Fresh is Best (or is it)?

The Life Of A Roasted Coffee Bean

Coffee goes on a long journey before we get our hands on it as roasters. If you’ve read our ‘From Origin To Cup’ series, you’ll know all about the years of care and attention it takes to get the most out of a coffee plant, but it doesn’t end there!


When it flies out of the mouth of the roaster, coffee still has a lot of life left in it. As coffee roasts, it lets off gas (mainly carbon dioxide), and this degassing process continues after coffee leaves the roaster. There are a few schools of thought regarding what should happen next…

Many people like to let their coffee rest before grinding and brewing (some will be quite strict about waiting at least a week to enjoy their coffee), others would be happy to brew their coffee on the day it was roasted… We want to demystify the whole thing. Ultimately, we all just want to get the best out of our coffee, so we’re going to share with you what we know, and do our best to help!

Firstly, it’s important to understand what is going on as your coffee lets off gas. Brewing coffee is all about consistency – there’s no use in brewing something that tastes delicious, only to go back the next day and find that your beans are misbehaving.

Secondly is the matter of flavour. The first thing to talk about here is what’s called retronasal activity, or, to put it plainly, the way that smell is linked to taste.

It’s easy enough to test this – pinching your nose when drinking/eating will drastically mute what you’re able to experience, because we rely on our sense of smell to create the full picture when it comes to drinking/eating. To go down a bit of a language rabbit-hole: ‘flavour’ is actually a word reserved for talking about what happens when smell and taste combine!

With that in mind, it’s good to know what a degassing coffee does to our perception of flavour. Super-fresh coffees give us less chance for retronasal activity, and so we get less of the flavour that the coffee has to offer. A tub of coffee straight out of the roaster barely smells of anything, but a tub that is a week old hits you right in the face as soon as you take the lid off!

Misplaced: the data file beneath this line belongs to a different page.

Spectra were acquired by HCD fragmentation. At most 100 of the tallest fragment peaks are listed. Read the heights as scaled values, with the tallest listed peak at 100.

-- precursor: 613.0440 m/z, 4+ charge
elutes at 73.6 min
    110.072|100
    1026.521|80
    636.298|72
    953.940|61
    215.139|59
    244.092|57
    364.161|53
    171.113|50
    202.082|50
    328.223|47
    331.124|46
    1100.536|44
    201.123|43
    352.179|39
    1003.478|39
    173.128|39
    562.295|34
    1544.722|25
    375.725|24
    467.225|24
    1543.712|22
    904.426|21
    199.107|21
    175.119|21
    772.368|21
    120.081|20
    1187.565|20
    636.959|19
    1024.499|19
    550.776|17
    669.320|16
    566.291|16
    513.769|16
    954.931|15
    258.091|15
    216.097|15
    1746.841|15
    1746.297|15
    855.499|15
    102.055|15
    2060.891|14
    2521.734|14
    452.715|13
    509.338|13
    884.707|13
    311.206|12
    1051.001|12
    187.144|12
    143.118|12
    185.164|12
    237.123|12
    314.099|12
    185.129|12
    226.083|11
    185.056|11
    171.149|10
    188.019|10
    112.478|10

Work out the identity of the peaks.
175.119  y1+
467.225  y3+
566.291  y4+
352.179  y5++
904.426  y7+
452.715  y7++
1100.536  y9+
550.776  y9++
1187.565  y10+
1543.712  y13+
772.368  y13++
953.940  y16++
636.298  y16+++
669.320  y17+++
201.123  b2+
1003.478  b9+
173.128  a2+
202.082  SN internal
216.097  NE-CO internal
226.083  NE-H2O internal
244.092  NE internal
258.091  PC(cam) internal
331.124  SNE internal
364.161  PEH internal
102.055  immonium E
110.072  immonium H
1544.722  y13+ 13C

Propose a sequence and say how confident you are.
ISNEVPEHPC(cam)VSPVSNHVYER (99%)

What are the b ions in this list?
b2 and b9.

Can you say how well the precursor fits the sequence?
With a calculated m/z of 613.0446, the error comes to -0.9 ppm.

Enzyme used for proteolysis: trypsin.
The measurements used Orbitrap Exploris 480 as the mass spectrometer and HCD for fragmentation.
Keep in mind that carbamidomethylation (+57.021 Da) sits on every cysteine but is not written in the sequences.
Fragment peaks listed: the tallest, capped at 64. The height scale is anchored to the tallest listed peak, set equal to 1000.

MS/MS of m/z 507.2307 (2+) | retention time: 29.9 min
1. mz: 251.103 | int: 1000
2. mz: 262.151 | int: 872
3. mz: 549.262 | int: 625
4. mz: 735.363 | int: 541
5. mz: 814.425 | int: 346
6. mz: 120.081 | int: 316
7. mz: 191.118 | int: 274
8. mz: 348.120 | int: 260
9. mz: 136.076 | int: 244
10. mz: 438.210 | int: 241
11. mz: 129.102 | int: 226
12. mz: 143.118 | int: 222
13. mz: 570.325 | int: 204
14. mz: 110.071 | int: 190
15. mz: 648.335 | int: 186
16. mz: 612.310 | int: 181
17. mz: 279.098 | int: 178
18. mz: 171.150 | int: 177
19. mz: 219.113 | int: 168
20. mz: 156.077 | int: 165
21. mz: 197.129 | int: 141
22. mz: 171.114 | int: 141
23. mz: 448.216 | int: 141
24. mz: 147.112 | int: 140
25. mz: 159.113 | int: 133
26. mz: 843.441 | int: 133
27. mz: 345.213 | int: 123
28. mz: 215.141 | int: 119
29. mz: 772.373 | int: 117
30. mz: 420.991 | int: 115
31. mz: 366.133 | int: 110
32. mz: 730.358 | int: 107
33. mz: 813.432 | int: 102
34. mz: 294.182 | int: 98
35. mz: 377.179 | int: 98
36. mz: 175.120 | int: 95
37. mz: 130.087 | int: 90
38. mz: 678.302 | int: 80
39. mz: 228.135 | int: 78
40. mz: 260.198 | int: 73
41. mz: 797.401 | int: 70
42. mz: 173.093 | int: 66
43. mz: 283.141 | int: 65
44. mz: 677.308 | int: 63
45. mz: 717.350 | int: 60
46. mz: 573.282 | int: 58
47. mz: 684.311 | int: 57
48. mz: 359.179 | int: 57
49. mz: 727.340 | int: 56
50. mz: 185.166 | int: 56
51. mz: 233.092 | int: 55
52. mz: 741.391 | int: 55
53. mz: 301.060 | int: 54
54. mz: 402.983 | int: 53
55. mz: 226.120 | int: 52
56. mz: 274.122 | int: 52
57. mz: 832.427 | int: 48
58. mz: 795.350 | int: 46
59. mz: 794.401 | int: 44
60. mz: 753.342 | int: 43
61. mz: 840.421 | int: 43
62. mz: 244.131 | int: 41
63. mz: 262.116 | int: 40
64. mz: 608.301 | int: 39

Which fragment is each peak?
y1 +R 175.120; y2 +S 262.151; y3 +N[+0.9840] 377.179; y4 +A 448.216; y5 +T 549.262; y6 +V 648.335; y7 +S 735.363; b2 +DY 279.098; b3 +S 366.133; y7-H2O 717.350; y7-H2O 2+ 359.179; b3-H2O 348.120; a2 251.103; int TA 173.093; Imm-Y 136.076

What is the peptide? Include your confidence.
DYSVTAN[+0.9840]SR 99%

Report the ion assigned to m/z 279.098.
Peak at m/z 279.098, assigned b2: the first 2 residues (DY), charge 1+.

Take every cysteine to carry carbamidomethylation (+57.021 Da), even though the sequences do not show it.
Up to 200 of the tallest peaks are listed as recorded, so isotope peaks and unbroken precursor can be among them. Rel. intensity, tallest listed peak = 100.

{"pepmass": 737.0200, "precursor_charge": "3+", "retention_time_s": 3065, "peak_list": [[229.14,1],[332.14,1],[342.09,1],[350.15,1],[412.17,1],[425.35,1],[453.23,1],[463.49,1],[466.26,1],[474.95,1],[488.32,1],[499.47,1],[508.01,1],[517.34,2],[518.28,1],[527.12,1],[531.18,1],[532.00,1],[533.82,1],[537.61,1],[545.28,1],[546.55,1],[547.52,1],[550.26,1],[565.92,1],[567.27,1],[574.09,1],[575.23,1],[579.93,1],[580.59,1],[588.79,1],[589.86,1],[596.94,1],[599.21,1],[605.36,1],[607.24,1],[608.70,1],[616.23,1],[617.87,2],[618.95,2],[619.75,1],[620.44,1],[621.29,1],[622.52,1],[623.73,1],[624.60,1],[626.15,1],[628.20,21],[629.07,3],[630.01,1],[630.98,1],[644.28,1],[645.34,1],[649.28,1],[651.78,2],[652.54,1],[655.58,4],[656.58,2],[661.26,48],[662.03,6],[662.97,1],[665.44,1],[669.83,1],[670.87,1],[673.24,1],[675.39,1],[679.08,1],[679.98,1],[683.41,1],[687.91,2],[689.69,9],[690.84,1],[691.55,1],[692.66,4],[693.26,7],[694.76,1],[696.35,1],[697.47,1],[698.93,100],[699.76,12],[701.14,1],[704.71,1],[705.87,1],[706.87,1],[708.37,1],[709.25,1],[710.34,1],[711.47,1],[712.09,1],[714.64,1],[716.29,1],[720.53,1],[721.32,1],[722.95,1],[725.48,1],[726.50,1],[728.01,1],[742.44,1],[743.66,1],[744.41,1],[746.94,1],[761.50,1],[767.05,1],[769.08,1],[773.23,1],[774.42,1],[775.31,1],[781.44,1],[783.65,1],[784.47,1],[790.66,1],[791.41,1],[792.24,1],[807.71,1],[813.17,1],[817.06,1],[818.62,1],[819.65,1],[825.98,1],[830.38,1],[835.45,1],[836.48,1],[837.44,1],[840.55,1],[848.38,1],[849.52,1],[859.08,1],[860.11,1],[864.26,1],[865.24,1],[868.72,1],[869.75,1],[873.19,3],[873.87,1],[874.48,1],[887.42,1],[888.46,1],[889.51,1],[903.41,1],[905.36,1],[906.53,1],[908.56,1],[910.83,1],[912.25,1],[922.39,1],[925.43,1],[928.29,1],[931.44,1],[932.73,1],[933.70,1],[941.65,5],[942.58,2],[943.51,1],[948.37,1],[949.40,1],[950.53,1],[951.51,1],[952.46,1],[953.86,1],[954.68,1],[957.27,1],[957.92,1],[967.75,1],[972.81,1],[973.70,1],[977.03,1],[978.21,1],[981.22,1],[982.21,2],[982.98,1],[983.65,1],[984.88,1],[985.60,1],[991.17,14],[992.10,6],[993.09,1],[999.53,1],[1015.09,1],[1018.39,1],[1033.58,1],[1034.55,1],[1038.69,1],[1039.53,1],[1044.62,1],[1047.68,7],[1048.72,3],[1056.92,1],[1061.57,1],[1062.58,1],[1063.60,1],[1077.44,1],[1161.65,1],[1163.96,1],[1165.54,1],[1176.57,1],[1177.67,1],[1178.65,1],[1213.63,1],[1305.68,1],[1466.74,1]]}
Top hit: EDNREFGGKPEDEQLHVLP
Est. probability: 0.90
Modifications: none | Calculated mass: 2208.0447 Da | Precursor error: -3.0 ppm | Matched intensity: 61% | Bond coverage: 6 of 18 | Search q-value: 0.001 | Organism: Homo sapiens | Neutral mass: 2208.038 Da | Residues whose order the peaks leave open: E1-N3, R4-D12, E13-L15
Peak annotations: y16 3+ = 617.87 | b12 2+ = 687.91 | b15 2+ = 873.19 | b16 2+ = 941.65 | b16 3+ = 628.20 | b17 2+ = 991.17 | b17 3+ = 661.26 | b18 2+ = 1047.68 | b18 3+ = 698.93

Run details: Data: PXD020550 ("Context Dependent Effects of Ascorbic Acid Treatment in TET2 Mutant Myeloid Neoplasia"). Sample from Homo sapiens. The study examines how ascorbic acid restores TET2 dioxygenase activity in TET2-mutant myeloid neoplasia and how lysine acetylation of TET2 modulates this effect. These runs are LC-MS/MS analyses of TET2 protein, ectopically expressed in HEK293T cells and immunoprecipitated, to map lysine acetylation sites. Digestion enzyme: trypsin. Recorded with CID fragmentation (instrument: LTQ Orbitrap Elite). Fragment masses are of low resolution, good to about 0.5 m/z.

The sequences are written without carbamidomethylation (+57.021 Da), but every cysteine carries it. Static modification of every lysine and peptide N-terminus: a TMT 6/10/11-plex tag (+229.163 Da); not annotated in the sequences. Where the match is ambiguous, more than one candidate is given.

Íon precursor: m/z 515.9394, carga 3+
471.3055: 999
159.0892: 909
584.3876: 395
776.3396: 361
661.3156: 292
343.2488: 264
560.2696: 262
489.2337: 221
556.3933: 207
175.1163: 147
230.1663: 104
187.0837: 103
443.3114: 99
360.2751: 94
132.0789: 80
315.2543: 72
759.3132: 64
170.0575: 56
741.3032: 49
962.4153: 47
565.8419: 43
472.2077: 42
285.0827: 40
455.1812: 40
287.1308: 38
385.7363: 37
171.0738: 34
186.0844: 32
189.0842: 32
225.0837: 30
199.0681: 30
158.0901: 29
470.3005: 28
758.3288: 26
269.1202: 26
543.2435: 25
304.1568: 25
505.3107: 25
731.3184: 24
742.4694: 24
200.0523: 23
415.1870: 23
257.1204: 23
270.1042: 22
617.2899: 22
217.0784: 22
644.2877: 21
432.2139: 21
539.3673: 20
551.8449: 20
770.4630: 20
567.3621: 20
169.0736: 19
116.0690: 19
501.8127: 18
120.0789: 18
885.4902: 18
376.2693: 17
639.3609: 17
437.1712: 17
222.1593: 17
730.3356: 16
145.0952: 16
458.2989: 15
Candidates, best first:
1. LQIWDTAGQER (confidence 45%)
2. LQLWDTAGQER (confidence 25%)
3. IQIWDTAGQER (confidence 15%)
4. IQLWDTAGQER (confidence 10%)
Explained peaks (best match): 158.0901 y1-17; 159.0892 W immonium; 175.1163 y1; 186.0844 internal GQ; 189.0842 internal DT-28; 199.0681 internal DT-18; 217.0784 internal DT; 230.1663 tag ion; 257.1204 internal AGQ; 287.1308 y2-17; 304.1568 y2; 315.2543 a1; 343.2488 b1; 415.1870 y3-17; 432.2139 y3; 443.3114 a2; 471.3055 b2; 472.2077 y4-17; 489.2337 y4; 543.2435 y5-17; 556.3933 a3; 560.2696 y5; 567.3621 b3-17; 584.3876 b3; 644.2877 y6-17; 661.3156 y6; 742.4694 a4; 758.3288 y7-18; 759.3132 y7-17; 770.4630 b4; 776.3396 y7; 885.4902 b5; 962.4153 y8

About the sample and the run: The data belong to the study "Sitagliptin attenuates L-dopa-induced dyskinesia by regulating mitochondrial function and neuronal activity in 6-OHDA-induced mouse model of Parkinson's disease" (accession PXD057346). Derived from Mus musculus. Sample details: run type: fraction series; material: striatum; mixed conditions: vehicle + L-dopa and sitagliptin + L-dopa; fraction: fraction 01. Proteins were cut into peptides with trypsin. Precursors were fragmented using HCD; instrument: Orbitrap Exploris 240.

We tend to talk about fresh coffees as being ‘lively’. Either they are too fresh to behave properly when we’re brewing them, or, they haven’t rested enough for us to enjoy the flavours they have to offer. Coffees that are still degassing have the ‘white noise’ equivalent of flavour – you can get a vague idea of what the coffee could taste like at its best, but there’s a level of static in the way that stops you fully getting there.

What about stale coffee?


Coffee can definitely be too fresh, but it can also be not fresh enough. On the opposite end of the spectrum to degassing is oxidation, where exposure to oxygen over time can impact the quality of an item (think; browned fruit, rust, or stale coffee). As coffee ages, it loses some of its volatile flavour and aroma compounds, which can lead to a coffee tasting flat and cardboardy. Keeping your coffee airtight is the best way to enjoy its flavours for as long as possible!

From our experience, we’d say that coffees are at their best between 5 days and one month after roasting – when they’ve had time to de-gas, and haven’t yet had chance to go stale. The labels on our bags suggest drinking the coffee up to three months post-roast, and we often find these older coffees just as delicious… In fact, we recently found an unopened bag of our coffee that had been roasted 7 months prior, and even though it had lost a bit of its zing, it was still pretty impressive!

Comments are closed here.